The five senses of fish

The five senses of fish

Predators such as pike often hunt by sight so their eyes are set well forward and close together on the head. This produces a large area of overlap between the eyes, givion. The area covered by both eyes is a small zone directly in front of the fish. This zone is well served with sight receptors in the eye, but outside it details are blurred, and only movements can be accurately detected. You are much more likely to spook fish if you are moving.

Fish may not have huge brains, but they are well adapted to life in water. They are highly capable of spotting danger and food, which makes them possible to catch but also alerts them to our presence. Like humans, most fish can see, smell, taste and feel – and some can hear. However, living in water, they tend to do it differently.

How fish see

Water absorbs and warps light far more than air, especially in murky conditions. For this reason sight is often less useful under water – most fish are quite short-sighted and can’t see as well as land animals.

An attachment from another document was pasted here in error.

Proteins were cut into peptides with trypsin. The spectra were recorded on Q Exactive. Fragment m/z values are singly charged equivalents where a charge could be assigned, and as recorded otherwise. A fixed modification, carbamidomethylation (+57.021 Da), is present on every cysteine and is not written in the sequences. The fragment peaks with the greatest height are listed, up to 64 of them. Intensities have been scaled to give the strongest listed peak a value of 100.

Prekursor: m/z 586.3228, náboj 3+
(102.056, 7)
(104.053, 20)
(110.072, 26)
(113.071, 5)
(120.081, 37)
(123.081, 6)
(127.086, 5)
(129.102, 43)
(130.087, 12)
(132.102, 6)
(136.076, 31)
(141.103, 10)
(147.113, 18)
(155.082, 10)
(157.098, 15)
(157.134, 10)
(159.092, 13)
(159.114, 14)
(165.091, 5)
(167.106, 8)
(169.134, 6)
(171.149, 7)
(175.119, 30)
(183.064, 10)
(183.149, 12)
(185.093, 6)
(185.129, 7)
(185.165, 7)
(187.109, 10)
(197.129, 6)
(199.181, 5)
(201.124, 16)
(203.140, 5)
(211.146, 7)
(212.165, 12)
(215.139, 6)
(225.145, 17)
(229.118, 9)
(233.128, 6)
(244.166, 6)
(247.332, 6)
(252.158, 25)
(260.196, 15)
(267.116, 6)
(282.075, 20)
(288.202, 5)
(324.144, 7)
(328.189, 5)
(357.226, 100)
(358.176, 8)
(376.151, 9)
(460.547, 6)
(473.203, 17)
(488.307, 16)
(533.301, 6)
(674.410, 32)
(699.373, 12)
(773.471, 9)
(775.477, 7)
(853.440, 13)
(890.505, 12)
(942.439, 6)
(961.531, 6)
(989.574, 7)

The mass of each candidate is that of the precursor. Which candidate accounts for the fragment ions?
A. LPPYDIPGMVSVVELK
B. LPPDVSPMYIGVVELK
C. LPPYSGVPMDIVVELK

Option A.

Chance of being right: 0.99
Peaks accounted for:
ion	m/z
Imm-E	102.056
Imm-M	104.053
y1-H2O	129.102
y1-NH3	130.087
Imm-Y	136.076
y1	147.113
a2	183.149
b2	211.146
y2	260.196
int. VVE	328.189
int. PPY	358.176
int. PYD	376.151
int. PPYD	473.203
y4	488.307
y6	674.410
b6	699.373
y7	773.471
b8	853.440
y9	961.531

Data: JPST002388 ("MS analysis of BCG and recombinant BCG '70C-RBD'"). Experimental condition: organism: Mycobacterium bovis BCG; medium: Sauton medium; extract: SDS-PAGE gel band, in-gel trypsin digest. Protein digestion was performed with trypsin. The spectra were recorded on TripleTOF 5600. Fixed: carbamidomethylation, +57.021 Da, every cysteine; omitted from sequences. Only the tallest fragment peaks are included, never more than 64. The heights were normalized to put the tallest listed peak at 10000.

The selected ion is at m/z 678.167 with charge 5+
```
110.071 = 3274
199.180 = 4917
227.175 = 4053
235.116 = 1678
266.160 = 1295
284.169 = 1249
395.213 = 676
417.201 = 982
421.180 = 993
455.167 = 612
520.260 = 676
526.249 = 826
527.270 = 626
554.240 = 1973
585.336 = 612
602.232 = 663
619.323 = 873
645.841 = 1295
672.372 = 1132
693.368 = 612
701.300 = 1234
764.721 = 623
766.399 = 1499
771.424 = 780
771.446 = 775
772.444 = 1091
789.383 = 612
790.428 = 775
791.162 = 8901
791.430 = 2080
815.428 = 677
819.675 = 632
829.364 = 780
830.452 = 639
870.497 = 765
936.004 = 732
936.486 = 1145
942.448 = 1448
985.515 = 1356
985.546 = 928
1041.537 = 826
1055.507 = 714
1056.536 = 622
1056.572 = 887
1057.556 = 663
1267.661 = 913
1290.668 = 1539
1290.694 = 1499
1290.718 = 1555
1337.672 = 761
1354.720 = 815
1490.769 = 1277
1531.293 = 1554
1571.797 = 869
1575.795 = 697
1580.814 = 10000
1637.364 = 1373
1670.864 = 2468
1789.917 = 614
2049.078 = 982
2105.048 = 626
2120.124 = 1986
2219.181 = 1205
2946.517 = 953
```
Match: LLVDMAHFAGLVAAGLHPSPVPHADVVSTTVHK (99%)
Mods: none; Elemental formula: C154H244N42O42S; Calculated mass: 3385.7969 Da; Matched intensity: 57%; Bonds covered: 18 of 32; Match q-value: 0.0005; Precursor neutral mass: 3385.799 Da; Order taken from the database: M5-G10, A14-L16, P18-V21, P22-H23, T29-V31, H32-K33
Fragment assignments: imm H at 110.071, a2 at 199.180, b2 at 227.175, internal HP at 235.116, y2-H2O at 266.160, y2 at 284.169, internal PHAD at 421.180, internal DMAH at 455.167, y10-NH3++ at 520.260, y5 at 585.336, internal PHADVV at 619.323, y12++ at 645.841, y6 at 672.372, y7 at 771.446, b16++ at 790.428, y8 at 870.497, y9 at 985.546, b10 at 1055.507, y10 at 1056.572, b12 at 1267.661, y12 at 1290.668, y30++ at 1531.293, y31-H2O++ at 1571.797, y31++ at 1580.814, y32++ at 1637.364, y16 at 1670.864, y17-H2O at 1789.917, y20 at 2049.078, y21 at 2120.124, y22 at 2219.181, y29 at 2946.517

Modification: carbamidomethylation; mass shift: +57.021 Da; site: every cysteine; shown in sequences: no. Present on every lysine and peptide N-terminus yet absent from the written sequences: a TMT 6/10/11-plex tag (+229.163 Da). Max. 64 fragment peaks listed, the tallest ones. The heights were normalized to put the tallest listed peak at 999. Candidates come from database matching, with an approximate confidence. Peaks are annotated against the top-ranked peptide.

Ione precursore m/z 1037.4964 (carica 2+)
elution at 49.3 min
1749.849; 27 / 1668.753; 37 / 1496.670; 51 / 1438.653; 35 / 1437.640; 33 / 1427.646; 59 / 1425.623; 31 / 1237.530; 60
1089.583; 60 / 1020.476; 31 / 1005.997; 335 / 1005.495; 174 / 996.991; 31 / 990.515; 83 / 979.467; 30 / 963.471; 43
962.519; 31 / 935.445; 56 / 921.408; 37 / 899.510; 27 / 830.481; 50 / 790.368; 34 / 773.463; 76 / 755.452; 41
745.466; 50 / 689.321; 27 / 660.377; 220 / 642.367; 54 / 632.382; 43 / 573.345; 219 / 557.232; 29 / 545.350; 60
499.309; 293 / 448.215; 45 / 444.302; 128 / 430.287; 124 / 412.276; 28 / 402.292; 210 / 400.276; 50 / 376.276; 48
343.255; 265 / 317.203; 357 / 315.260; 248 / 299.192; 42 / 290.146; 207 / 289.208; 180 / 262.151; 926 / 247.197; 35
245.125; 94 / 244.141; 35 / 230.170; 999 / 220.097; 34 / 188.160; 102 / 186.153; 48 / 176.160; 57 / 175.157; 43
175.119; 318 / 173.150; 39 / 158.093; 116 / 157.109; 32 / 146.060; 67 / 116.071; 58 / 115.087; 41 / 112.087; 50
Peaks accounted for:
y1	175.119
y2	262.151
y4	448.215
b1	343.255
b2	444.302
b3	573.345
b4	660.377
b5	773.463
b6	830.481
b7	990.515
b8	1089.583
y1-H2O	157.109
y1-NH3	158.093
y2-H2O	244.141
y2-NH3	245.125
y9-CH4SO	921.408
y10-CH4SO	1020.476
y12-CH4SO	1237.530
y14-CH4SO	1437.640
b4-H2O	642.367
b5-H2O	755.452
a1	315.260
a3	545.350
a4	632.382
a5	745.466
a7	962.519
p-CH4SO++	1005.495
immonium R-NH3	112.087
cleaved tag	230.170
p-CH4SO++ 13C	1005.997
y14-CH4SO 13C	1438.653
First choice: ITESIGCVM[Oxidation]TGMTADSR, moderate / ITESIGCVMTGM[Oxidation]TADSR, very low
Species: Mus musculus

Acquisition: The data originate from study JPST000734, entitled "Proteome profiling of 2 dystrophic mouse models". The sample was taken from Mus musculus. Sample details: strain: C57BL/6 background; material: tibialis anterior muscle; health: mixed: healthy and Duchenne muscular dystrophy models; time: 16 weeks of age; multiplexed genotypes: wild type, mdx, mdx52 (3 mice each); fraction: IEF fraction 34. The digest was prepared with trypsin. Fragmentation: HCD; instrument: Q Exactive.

Fish eyes are positioned on the side of the head, giving all-round vision. However, to be able to judge distances properly, both eyes must be able to focus in the same direc- ing good distance perception, and allowing them to home in on prey fish. For shoaling fish such as roach, distance vision is less important, and the eyes are well apart on either side of the head. This gives them a very wide field of view in which they can detect movement – useful for fish that need to follow a shoal and also avoid the attentions of fast-moving predators.

Other senses

Water doesn’t transmit light very well, but it is an excellent medium for smell. Most fish have a well-developed sense of smell, located in two nostrils on either side of the snout. Wels have very sensitive nostrils and hunt mainly using this sense — one reason they have such small eyes. Taste buds are not restricted to the fish’s mouth. Catfish are able to distinguish food from inedible substances through their skin. Many fish have taste buds in barbels (feelers) which they use for detecting and tasting food before eating it. The skin is sensitive, so keep handling to a minimum – at best it is unpleasant for the fish.

The lateral line is very sensitive to vibration through tiny openings. With this sense organ fish can pick up movements in the water, helping them avoid enemies and find food. As water transmits vibrations so well, a careless footfall can alert fish over a wide area to your presence.